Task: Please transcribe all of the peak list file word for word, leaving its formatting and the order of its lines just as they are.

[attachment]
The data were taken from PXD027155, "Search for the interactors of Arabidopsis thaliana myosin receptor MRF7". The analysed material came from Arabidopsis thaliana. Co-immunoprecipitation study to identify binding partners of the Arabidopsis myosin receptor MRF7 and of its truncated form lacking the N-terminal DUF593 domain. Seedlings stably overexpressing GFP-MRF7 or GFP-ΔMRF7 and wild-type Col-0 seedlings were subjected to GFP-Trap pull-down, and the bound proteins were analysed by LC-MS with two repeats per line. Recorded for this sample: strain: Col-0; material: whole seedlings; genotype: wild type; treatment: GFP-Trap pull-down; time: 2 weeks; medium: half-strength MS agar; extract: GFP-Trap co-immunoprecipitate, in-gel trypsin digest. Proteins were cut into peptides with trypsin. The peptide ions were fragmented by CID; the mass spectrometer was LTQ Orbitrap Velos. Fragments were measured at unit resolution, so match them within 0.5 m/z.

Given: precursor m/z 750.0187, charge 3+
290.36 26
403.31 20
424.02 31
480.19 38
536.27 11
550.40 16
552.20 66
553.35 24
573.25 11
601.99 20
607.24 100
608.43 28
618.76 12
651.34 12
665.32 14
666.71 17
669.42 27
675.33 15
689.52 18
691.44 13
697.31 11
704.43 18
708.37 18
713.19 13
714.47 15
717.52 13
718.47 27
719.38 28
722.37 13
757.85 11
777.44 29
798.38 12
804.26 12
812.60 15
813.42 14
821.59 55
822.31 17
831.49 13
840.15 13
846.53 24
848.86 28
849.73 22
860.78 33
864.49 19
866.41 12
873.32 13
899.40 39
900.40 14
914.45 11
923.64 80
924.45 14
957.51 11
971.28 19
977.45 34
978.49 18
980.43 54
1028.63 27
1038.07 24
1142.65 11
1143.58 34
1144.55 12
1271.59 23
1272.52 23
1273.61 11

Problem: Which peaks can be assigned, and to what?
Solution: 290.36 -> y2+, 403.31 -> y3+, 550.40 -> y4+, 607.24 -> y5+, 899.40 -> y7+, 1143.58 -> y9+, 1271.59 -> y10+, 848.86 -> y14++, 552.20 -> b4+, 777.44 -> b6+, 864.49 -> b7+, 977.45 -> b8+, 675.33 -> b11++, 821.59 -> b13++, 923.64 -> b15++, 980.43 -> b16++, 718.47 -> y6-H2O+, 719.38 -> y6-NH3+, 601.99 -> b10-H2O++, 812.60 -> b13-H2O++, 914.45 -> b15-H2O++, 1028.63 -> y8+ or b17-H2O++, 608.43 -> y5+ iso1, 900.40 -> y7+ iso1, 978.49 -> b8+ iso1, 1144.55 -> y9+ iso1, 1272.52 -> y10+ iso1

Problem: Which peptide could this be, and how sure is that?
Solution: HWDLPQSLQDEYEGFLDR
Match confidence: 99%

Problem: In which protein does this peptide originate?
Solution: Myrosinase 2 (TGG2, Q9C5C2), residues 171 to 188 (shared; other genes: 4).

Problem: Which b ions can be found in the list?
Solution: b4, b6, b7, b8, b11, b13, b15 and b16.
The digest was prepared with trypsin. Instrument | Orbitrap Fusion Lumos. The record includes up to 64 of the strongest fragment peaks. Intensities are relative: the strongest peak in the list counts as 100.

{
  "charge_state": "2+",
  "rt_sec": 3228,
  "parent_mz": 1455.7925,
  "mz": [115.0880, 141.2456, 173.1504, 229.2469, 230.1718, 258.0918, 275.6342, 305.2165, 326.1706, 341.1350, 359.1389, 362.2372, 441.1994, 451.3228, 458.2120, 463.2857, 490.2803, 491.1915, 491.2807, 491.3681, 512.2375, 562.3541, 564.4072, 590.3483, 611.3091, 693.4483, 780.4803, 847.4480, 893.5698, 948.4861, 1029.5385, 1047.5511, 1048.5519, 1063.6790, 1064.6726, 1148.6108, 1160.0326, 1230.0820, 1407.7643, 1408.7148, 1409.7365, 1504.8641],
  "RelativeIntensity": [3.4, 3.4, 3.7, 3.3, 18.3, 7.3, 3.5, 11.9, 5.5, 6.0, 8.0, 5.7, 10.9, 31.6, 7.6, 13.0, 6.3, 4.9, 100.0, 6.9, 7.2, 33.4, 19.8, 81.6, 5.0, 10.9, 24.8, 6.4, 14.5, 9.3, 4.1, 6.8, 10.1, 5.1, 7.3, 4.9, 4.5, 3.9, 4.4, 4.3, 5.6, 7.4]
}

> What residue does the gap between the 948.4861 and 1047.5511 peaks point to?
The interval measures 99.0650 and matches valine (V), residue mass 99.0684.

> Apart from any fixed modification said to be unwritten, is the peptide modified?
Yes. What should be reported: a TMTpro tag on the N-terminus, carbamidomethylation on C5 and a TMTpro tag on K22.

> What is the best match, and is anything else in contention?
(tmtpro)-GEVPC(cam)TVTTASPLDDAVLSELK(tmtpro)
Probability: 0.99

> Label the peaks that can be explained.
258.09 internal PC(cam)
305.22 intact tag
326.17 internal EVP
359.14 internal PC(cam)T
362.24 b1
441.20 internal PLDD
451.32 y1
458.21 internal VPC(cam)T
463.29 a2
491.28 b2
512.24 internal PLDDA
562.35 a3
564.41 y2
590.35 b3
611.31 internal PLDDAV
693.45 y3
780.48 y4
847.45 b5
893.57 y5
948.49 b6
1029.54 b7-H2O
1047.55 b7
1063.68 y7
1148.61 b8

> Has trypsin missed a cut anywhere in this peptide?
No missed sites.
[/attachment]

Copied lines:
The data were taken from PXD027155, "Search for the interactors of Arabidopsis thaliana myosin receptor MRF7". The analysed material came from Arabidopsis thaliana. Co-immunoprecipitation study to identify binding partners of the Arabidopsis myosin receptor MRF7 and of its truncated form lacking the N-terminal DUF593 domain. Seedlings stably overexpressing GFP-MRF7 or GFP-ΔMRF7 and wild-type Col-0 seedlings were subjected to GFP-Trap pull-down, and the bound proteins were analysed by LC-MS with two repeats per line. Recorded for this sample: strain: Col-0; material: whole seedlings; genotype: wild type; treatment: GFP-Trap pull-down; time: 2 weeks; medium: half-strength MS agar; extract: GFP-Trap co-immunoprecipitate, in-gel trypsin digest. Proteins were cut into peptides with trypsin. The peptide ions were fragmented by CID; the mass spectrometer was LTQ Orbitrap Velos. Fragments were measured at unit resolution, so match them within 0.5 m/z.

Given: precursor m/z 750.0187, charge 3+
290.36 26
403.31 20
424.02 31
480.19 38
536.27 11
550.40 16
552.20 66
553.35 24
573.25 11
601.99 20
607.24 100
608.43 28
618.76 12
651.34 12
665.32 14
666.71 17
669.42 27
675.33 15
689.52 18
691.44 13
697.31 11
704.43 18
708.37 18
713.19 13
714.47 15
717.52 13
718.47 27
719.38 28
722.37 13
757.85 11
777.44 29
798.38 12
804.26 12
812.60 15
813.42 14
821.59 55
822.31 17
831.49 13
840.15 13
846.53 24
848.86 28
849.73 22
860.78 33
864.49 19
866.41 12
873.32 13
899.40 39
900.40 14
914.45 11
923.64 80
924.45 14
957.51 11
971.28 19
977.45 34
978.49 18
980.43 54
1028.63 27
1038.07 24
1142.65 11
1143.58 34
1144.55 12
1271.59 23
1272.52 23
1273.61 11

Problem: Which peaks can be assigned, and to what?
Solution: 290.36 -> y2+, 403.31 -> y3+, 550.40 -> y4+, 607.24 -> y5+, 899.40 -> y7+, 1143.58 -> y9+, 1271.59 -> y10+, 848.86 -> y14++, 552.20 -> b4+, 777.44 -> b6+, 864.49 -> b7+, 977.45 -> b8+, 675.33 -> b11++, 821.59 -> b13++, 923.64 -> b15++, 980.43 -> b16++, 718.47 -> y6-H2O+, 719.38 -> y6-NH3+, 601.99 -> b10-H2O++, 812.60 -> b13-H2O++, 914.45 -> b15-H2O++, 1028.63 -> y8+ or b17-H2O++, 608.43 -> y5+ iso1, 900.40 -> y7+ iso1, 978.49 -> b8+ iso1, 1144.55 -> y9+ iso1, 1272.52 -> y10+ iso1

Problem: Which peptide could this be, and how sure is that?
Solution: HWDLPQSLQDEYEGFLDR
Match confidence: 99%

Problem: In which protein does this peptide originate?
Solution: Myrosinase 2 (TGG2, Q9C5C2), residues 171 to 188 (shared; other genes: 4).

Problem: Which b ions can be found in the list?
Solution: b4, b6, b7, b8, b11, b13, b15 and b16.
The digest was prepared with trypsin. Instrument | Orbitrap Fusion Lumos. The record includes up to 64 of the strongest fragment peaks. Intensities are relative: the strongest peak in the list counts as 100.

{
  "charge_state": "2+",
  "rt_sec": 3228,
  "parent_mz": 1455.7925,
  "mz": [115.0880, 141.2456, 173.1504, 229.2469, 230.1718, 258.0918, 275.6342, 305.2165, 326.1706, 341.1350, 359.1389, 362.2372, 441.1994, 451.3228, 458.2120, 463.2857, 490.2803, 491.1915, 491.2807, 491.3681, 512.2375, 562.3541, 564.4072, 590.3483, 611.3091, 693.4483, 780.4803, 847.4480, 893.5698, 948.4861, 1029.5385, 1047.5511, 1048.5519, 1063.6790, 1064.6726, 1148.6108, 1160.0326, 1230.0820, 1407.7643, 1408.7148, 1409.7365, 1504.8641],
  "RelativeIntensity": [3.4, 3.4, 3.7, 3.3, 18.3, 7.3, 3.5, 11.9, 5.5, 6.0, 8.0, 5.7, 10.9, 31.6, 7.6, 13.0, 6.3, 4.9, 100.0, 6.9, 7.2, 33.4, 19.8, 81.6, 5.0, 10.9, 24.8, 6.4, 14.5, 9.3, 4.1, 6.8, 10.1, 5.1, 7.3, 4.9, 4.5, 3.9, 4.4, 4.3, 5.6, 7.4]
}

> What residue does the gap between the 948.4861 and 1047.5511 peaks point to?
The interval measures 99.0650 and matches valine (V), residue mass 99.0684.

> Apart from any fixed modification said to be unwritten, is the peptide modified?
Yes. What should be reported: a TMTpro tag on the N-terminus, carbamidomethylation on C5 and a TMTpro tag on K22.

> What is the best match, and is anything else in contention?
(tmtpro)-GEVPC(cam)TVTTASPLDDAVLSELK(tmtpro)
Probability: 0.99

> Label the peaks that can be explained.
258.09 internal PC(cam)
305.22 intact tag
326.17 internal EVP
359.14 internal PC(cam)T
362.24 b1
441.20 internal PLDD
451.32 y1
458.21 internal VPC(cam)T
463.29 a2
491.28 b2
512.24 internal PLDDA
562.35 a3
564.41 y2
590.35 b3
611.31 internal PLDDAV
693.45 y3
780.48 y4
847.45 b5
893.57 y5
948.49 b6
1029.54 b7-H2O
1047.55 b7
1063.68 y7
1148.61 b8

> Has trypsin missed a cut anywhere in this peptide?
No missed sites.